Building Customized Caterpillar Toys

For customizer Jon Stiles, big results come from tiny details in his caterpillar tractor toy hobby.


| December 2007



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Toy customizer Jon Stiles converted a 1/25-scale gray Conrad Model Toy Co. Caterpillar Sixty into a logging cruiser, typical of those used in the forests of the Pacific Northwest. He added a lot of detail, like a convertible top, which was rare in the real world because they were often quickly torn off when working in the forest.

Not everyone would drive 200 miles out of his way just to take a photo of a vintage brush plow. But Jon Stiles, Deer Creek, Minn., brings unusual passion to his hobby of customizing Caterpillar tractor toys.

On a recent drive in rural Minnesota, Jon spotted a large, single-bottom brush (or ditch) plow. "I didn't have a camera with me, but the plow impressed me enough that I actually drove back a couple hundred miles to get a picture of it so I could put it on my wish list," he says. "I should stop doing things like that, because I have more projects backed up in my brain, and on pictures, than I'll ever have time to do."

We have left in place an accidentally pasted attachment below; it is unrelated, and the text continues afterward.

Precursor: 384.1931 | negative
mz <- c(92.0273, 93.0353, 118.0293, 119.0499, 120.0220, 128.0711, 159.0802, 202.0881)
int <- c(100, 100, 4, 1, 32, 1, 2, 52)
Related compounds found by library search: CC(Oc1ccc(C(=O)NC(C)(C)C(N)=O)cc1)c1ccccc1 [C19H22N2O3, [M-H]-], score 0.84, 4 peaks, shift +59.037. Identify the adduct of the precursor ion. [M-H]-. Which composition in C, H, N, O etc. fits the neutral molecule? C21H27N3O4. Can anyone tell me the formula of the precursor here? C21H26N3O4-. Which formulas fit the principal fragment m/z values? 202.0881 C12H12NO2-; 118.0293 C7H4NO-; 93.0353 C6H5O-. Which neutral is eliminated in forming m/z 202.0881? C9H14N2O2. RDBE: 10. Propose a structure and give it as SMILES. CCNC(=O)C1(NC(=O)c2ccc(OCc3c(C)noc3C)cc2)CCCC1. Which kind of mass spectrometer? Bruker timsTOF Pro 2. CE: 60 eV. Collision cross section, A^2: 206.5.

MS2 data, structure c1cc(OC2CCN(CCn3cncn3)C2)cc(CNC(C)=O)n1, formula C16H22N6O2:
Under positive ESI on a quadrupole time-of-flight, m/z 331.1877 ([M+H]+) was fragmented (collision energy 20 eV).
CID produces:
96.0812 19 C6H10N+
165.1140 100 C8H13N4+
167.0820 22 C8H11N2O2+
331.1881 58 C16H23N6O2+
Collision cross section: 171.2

That kind of dogged determination and attention to detail, is what makes Jon's customized Caterpillar toys striking and unusual.

More than kid stuff

Jon has been customizing toys all his life. "When we were kids, we didn't have money for things like toys," he says, "but one time I got paid for threshing for a neighbor and bought a couple of John Deere tractor toys for $1.25 and $1.75."

Both had narrow fronts, so Jon began a process that still serves him well today: examining his world to see what pieces or parts or methods would work for customizing. "I knocked the coating off a welding rod, cut off the front wheels of one of the toys, inserted the welding rod as a front axle, replaced the wheels and I had a wide-front tractor, which wasn't made yet in those days."

It was crude. The entire front end turned off-center, but he didn't mind: He had a wide-front tractor. "I've always looked at things and tried to figure out how to do them differently," he says.